Sometimes, a person’s soul is so lofty, its light shines through all its owner’s grime.
You sometimes see secular Jews who behave with greatness and light.
You also see struggling or downtrodden frum Jews who seem to have something special to them, like a great soul that hasn’t yet realized its potential.
On the other hand, you may also see highly respected Orthodox Jews in important positions, but when you look them in the eye, it’s opaque as if there’s nothing there inside.
Or they are surprisingly superficial or shallow (even if they are academically very intelligent or possess sharp administrative skills) or cynical or quarrelsome or snobby.
Because of this, we all need to have a lot of patience both with ourselves and others.
We don’t know what kind of soul we have and the long road of rectifications necessary for our soul.
We also don’t know what other people are dealing with and what they are meant to be doing.
Of course, we know that, for example, every Jew must keep Shabbat. But we don’t know exactly how that is supposed to be expressed for a particular soul.
For example, does this particular soul need:
- …to take out Shabbat at the regular time or the later Rabbeinu Tam time?
- …Shabbat meals that consist of lots of divrei Torah or lots of singing zemirot? Or both?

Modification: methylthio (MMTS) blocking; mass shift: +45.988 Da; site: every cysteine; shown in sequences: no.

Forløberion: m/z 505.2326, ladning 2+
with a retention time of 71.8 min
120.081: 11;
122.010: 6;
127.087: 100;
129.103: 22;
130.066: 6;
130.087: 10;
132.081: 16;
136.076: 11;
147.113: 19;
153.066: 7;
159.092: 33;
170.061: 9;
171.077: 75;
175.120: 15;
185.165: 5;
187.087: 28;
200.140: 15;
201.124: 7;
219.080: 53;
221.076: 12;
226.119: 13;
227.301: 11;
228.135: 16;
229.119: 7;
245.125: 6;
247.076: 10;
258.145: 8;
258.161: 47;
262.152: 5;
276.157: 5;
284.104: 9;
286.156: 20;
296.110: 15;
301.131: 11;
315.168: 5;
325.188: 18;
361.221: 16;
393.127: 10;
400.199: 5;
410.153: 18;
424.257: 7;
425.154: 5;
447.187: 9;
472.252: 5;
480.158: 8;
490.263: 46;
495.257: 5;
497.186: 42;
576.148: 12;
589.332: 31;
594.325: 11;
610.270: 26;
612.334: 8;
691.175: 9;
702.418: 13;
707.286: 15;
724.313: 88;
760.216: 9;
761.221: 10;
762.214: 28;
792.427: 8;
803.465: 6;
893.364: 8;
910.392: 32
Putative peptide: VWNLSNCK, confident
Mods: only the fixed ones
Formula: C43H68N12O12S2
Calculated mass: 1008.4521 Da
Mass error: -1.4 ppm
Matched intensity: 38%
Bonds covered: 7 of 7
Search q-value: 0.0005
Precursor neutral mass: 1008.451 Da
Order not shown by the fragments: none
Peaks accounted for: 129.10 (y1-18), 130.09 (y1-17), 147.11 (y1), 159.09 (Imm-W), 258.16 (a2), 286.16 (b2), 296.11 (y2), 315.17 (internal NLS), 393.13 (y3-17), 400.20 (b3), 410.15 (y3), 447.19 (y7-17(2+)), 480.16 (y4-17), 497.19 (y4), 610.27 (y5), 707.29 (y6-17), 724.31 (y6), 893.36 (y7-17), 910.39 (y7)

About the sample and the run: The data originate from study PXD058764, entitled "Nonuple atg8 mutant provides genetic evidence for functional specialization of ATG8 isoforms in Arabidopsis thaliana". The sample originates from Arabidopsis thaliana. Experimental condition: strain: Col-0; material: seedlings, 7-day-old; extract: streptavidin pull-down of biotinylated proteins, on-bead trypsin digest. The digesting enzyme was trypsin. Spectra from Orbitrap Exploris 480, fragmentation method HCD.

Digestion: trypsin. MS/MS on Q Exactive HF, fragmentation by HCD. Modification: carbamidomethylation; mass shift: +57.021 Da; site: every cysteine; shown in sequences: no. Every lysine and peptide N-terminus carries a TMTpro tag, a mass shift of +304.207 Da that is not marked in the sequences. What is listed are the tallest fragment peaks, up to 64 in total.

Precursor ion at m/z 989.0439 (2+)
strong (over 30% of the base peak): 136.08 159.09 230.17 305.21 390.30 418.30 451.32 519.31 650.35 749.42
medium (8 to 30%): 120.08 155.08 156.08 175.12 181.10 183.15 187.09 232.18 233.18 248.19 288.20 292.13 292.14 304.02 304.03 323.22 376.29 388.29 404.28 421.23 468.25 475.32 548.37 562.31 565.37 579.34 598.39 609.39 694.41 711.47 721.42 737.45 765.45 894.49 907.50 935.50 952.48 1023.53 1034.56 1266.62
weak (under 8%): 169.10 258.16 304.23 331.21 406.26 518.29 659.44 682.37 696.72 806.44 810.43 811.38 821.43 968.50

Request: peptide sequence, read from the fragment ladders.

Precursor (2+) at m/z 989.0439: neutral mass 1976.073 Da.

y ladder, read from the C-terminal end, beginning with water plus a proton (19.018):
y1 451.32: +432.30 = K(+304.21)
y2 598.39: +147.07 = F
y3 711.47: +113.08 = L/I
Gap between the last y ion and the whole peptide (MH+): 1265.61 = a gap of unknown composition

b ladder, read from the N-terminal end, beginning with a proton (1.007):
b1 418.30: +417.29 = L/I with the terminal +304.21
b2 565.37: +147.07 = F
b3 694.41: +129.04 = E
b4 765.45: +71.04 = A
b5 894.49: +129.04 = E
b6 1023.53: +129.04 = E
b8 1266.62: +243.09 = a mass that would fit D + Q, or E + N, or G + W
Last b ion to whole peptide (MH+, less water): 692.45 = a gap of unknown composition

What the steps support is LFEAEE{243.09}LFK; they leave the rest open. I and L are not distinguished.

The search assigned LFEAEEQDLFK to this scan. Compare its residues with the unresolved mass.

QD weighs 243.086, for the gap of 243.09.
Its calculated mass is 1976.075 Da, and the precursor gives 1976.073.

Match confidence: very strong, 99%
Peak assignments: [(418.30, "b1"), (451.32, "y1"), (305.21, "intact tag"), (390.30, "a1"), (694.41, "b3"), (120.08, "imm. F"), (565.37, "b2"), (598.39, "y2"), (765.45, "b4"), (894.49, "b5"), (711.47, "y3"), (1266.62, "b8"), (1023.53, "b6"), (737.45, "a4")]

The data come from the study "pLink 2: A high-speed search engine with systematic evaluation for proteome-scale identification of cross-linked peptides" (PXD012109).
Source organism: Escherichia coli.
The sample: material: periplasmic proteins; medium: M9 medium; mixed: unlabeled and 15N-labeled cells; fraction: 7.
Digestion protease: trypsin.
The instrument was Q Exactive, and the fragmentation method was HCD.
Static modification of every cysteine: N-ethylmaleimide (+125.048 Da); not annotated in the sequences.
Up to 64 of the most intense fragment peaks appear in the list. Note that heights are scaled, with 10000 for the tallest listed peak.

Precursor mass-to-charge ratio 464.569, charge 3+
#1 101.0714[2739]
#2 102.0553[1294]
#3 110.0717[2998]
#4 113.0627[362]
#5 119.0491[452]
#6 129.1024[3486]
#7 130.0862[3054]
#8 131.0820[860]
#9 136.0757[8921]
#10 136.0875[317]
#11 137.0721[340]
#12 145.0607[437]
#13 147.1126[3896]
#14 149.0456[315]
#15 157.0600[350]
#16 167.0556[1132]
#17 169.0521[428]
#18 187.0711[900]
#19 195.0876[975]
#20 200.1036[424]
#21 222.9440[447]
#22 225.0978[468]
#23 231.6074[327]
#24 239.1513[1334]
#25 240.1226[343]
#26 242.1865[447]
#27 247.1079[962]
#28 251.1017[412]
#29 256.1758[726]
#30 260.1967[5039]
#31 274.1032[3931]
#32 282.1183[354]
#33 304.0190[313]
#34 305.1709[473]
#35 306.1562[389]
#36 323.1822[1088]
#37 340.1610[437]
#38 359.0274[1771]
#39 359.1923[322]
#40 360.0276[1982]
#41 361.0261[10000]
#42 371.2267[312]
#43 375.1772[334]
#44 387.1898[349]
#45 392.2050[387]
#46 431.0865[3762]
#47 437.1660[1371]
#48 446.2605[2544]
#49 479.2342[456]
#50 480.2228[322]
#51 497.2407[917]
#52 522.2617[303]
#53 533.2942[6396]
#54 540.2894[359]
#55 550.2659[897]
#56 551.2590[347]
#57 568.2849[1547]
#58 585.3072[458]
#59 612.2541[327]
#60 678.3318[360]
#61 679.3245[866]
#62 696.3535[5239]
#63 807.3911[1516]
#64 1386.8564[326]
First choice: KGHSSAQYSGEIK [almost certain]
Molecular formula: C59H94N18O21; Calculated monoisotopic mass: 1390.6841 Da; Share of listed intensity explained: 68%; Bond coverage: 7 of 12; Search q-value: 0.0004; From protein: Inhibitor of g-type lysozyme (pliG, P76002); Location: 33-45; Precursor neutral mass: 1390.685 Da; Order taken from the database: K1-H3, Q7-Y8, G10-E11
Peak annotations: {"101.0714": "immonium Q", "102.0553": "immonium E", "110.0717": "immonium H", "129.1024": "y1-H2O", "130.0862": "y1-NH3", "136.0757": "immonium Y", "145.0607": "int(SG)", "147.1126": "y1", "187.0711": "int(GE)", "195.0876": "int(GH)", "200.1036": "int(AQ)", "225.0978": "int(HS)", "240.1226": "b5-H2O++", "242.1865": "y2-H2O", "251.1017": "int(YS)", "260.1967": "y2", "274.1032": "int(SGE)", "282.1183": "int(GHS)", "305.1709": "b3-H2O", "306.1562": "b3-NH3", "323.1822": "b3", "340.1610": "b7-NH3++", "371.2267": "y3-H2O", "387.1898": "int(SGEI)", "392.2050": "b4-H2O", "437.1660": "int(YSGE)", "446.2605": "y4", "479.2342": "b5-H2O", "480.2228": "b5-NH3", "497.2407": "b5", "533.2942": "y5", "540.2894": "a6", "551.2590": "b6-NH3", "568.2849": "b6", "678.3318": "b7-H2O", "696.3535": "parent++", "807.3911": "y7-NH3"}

- Lots of salads or lots of desserts or lots of kugels?
- Heavy on the meat or heavy or the fish or heavy on Cornish hens?
- A dignified formal meal served on fine china or a lively meal eaten from disposable dinnerware?
- Gefilte fish or spicy fish?
- Going all-out for big melaveh malka bash or taking 10 minutes for a piece of chocolate and a hot freshly made cup of coffee?
Furthermore, even if we know where someone is supposed to arrive (at mitzvah observance), we don’t know HOW they’re supposed to get there.
For example, I’ve known young women who started off their mitzvah observance with Shabbat and learning the laws of lashon hara while still wearing pants.
Others started off with Shabbat and wearing long skirts, but only focused on lashon hara later.
Rectifying Ourselves and Others
Because there is so much that we just don’t know.
Praying for others works.
If they have souls of Yisrael, then davening for them is a great act of sisterly or brotherly love and helps them to come closer to their soul's potential, which also sweetens harsh judgements and helps bring Mashiach faster.
If they have Erev Rav souls, then davening still helps.
The Komarna Rebbe has said that davening for the Erev Rav to do teshuvah actually nullifies their power because the one holy spark that was holding them up gets sucked out (elevated out of them?) and they are rendered totally powerless.
This is described here and more fully in this book You are What You Hate.
(Disclaimer: While I have read many articles on that site, I have not actually read this book, although I would really like to.)
Yet as Unlocking the Secret of the Erev Rav posits, even that's not so simple because the Erev Rav soul-sparks seem to be mixed up within the souls of Yisrael.
So it's best to just use the most powerful weapon we have: heartfelt prayer.